Wild Animals/physics


.A stray dog used to bark at the locals in the street. However each time whenever the person who is barked at, approached the dog, it would run away cowardly.
a.Why does the dog keeps on  barking in a threatening manner whereas it is actually afraid of the locals?
b.Is it true in the saying "The dog that barks doesn’t bite" ? If it is true,why is it so?

c.Do stray dogs ever bite people or only trained “security” dogs bite?

Dear Nurul

Thank you for your question. I also wish to thank the authors of the websites I used.

a. Many animals use bluff to avoid confrontation, where they could get hurt.
http://www.wikihow.com/Protect-Yourself-from-a-Stray-Dog says that barking is an example of fear behaviour and indicates that the dog doesn't want you to get any closer. It means that the dog would prefer you to go away rather than that it wants to bite you. Biting you would put the dog at risk of you retaliating and possibly killing the dog.
b. If you don't go away, the dog may bite you. I was once asked to look after a flat. The owners had left a dog and her puppies. The mother barked and eventually bit me. One of the owners returned and took the dogs away on holiday.

c.Various websites, such as http://www.wikihow.com/Protect-Yourself-from-a-Stray-Dog, state that any dog can bite, regardless of breed or whether they are stray. Please note that an owner may protect a dog from danger. A stray dog does not have an owner, so it has to protect itself.

I hope this helps. http://en.wikipedia.org/wiki/Dog_bite gives additional information.

All the best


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Jonathan Wright


I can answer questions about wild mammals and other animals, as well as extinct animals and zoos. I am not an expert about every animal species. I can look up information from books and the internet, but can't verify if all the information is true. Please don't ask questions about: 1. Pets. I am not a vet. Please contact a vet if your pet is ill. You may need to spend some money if you want your pet to live. Don't get a pet if you don't know how to look after it and if you can't provide it with the space, food and possible companions that will help it live a healthy life. Don't take animals from the wild, unless they are ill and/or injured and you can protect them until a wildlife charity can help. It is cruel to take animals from their parents, especially if the parents will look for the babies, while putting their other babies at risk. You may be breaking the law by keeping wild animals or you may need a licence to look after some species. Please check with a local wildlife group. 2. Eggs: Please don't remove eggs from nests. The mother birds provide the right temperature for the eggs and won't sit on them if the temperature is warm enough for them to develop naturally. It is illegal to remove eggs of some species and, unless you have an incubator or a broody hen, the egg may not develop. If you are allowed to touch the eggs, you can candle them to see if they are fertile. If theys aren't fertile, they won't hatch. 3. Fights: Please don't ask about fights between different animals. These questions assume that individuals of two species fight each time they meet and that one species will always be victorious over another. This is untrue. There are cases where a live mouse has been fed to a venomous snake, bitten the snake leading to the snake's demise. 4: Diseases: Please ask doctors or other medical experts about diseases that you may catch from animals. I can't advise on how to deal with viruses, bacteria etc.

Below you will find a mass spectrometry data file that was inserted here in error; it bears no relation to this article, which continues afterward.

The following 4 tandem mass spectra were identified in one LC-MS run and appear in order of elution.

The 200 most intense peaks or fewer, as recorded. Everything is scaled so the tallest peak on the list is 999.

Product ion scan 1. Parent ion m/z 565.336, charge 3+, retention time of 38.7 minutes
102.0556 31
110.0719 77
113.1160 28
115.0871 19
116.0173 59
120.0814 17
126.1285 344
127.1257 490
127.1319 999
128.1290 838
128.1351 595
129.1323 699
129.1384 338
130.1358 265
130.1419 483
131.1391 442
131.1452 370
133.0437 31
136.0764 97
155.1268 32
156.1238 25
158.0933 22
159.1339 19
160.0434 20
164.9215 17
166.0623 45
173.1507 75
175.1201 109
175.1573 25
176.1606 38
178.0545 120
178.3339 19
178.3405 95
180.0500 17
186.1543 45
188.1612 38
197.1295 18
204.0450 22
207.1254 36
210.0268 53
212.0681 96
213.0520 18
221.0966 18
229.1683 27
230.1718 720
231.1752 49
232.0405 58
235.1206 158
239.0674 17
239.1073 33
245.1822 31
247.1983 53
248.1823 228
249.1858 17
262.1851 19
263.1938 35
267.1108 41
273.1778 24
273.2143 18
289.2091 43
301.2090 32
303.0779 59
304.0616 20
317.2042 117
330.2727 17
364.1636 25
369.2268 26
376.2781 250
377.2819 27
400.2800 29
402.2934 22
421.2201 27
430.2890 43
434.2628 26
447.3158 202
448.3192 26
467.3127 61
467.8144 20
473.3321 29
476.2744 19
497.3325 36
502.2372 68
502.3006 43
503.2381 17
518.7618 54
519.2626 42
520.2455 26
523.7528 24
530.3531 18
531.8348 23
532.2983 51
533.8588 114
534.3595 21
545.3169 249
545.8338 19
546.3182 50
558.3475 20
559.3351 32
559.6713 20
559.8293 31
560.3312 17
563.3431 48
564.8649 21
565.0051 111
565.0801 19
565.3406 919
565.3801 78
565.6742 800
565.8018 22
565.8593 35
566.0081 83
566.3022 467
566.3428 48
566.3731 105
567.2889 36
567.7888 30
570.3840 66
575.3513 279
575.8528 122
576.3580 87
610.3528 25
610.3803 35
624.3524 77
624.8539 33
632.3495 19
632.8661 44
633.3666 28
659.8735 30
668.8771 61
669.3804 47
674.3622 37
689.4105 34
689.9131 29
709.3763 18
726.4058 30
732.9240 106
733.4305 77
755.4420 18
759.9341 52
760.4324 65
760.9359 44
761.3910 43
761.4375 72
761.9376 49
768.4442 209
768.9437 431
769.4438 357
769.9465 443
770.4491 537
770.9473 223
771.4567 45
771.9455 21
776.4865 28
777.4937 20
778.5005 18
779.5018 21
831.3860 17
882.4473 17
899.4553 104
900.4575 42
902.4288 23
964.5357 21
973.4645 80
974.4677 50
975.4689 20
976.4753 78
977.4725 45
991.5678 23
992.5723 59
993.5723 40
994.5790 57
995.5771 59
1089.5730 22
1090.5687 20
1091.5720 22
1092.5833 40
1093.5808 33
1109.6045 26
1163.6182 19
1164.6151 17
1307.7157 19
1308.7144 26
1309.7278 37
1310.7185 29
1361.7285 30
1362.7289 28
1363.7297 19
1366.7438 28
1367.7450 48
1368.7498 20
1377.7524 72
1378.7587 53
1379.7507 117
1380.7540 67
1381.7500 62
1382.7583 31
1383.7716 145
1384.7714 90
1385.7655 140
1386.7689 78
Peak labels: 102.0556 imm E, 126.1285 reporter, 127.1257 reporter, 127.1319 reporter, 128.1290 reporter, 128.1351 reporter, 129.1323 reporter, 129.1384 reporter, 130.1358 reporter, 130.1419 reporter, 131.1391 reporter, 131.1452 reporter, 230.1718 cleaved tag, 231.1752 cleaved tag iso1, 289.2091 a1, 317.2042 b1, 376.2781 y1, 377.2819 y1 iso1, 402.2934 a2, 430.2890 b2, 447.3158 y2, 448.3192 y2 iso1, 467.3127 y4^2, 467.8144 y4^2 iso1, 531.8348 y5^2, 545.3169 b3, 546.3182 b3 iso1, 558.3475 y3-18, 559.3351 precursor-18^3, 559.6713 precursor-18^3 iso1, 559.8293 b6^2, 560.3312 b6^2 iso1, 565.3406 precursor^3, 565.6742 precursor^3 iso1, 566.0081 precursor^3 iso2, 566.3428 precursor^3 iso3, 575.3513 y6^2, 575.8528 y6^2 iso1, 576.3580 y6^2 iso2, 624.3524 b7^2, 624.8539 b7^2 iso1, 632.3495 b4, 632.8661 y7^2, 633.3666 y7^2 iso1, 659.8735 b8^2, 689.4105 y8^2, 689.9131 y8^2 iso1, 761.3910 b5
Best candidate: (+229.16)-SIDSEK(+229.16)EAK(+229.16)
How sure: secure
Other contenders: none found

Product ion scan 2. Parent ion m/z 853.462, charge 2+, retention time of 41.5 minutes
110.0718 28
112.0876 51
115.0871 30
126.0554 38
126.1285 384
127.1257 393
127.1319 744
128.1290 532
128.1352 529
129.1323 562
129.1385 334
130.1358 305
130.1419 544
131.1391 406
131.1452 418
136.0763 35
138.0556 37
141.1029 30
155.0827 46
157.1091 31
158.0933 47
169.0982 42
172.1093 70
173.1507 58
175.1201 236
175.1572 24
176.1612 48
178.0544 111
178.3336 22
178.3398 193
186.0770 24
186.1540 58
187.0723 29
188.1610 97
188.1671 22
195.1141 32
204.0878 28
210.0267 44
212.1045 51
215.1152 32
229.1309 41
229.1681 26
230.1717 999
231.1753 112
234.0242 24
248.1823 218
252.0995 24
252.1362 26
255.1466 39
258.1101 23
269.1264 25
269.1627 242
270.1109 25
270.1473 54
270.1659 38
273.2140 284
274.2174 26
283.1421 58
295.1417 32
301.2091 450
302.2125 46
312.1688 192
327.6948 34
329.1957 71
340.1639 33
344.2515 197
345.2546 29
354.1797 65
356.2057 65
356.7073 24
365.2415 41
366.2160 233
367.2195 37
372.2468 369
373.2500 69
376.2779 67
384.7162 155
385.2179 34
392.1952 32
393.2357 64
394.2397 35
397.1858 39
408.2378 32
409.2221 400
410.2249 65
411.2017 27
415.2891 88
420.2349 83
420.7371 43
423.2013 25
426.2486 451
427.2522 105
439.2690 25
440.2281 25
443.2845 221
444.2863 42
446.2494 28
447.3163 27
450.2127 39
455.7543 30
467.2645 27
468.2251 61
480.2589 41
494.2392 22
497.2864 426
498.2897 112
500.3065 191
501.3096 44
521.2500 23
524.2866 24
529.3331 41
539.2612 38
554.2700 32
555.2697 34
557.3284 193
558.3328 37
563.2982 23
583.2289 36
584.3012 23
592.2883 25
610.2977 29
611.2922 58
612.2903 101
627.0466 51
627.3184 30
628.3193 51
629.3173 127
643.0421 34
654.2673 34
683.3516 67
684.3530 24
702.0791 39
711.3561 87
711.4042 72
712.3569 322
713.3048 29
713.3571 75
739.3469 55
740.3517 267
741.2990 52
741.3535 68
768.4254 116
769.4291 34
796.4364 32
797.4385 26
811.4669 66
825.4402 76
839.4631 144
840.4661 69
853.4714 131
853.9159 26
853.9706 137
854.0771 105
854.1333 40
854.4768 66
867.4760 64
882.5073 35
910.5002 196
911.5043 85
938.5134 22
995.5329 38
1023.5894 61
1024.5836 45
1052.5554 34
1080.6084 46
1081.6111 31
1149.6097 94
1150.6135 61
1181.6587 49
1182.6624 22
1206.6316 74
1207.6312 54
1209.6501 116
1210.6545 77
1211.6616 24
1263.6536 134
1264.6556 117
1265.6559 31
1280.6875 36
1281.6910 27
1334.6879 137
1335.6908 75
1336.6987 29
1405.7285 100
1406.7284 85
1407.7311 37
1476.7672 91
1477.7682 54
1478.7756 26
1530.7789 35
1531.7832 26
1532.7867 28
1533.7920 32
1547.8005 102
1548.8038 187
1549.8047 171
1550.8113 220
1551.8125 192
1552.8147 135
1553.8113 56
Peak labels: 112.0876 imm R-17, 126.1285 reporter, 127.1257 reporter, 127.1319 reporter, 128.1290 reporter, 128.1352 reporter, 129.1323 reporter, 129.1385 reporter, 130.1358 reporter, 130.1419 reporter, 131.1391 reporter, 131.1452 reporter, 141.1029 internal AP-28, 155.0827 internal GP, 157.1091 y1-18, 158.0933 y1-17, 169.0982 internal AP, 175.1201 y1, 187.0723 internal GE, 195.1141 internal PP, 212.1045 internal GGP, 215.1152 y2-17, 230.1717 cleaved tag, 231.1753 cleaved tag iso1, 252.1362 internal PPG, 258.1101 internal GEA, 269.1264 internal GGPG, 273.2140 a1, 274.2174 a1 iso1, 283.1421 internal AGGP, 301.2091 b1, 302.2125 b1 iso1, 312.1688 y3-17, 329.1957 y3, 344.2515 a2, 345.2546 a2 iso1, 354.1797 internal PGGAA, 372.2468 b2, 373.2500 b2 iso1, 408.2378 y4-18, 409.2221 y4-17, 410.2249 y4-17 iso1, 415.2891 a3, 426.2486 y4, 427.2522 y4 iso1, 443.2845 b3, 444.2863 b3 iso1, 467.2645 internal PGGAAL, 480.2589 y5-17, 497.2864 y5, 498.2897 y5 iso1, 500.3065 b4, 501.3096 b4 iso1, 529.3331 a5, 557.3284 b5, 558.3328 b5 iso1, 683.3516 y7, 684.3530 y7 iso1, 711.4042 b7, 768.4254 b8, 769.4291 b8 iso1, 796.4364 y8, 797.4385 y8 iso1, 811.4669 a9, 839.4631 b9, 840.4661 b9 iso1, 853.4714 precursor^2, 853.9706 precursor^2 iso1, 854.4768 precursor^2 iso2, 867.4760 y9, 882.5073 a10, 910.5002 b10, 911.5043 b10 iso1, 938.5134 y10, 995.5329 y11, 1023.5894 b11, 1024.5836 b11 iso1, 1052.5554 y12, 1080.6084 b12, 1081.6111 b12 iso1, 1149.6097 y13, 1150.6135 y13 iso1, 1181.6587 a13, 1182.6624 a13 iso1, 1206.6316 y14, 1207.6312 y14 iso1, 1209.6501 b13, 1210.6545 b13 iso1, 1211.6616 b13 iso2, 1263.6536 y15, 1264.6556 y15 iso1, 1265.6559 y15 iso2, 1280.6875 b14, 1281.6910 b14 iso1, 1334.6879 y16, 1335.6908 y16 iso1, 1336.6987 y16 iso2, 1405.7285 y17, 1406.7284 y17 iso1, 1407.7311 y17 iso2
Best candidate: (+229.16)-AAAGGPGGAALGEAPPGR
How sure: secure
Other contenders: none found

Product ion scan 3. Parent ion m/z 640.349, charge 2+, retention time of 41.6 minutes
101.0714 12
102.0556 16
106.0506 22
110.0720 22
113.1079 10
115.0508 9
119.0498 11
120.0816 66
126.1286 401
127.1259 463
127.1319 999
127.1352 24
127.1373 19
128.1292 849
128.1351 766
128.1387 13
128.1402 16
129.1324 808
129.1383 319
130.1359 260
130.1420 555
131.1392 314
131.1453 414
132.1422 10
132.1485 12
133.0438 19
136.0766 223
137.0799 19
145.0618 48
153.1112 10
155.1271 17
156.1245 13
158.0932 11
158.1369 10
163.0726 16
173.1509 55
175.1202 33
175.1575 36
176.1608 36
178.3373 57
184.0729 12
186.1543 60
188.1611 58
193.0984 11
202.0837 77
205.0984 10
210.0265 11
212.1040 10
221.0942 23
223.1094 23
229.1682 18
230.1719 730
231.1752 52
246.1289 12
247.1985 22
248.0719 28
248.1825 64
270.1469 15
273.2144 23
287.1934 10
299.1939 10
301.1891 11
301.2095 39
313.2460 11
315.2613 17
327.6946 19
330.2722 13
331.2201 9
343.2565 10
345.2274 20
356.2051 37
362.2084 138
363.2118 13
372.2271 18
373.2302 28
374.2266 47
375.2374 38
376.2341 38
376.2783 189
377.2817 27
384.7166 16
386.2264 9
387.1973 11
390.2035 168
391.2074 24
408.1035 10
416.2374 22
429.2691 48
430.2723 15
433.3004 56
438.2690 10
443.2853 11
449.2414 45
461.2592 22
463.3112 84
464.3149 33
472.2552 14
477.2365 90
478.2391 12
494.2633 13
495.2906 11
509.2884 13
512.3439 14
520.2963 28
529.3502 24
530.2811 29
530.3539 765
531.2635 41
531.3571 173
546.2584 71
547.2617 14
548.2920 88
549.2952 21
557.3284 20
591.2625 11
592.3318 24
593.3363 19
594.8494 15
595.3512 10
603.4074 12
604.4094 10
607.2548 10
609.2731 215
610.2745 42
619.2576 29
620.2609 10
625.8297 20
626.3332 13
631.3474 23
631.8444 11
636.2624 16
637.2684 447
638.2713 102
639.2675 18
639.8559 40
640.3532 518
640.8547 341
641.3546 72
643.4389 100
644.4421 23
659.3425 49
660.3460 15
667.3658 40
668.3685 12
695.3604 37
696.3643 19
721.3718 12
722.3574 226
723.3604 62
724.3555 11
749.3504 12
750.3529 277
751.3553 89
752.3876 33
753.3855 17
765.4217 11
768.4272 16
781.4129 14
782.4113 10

I have a zoology degree and have been interested in animals since I was two. I am a zoo volunteer at London Zoo. I have appeared on a BBC Radio Quiz, 'Wildbrain'.

WWF. ZSL. Natural History Museum. RSPB. London Bat Group.

Newsletters of London Zoo volunteers and the London Bat Group

BSC degree in Zoology. 'A' level in Zoology. 'O' Level in Biology.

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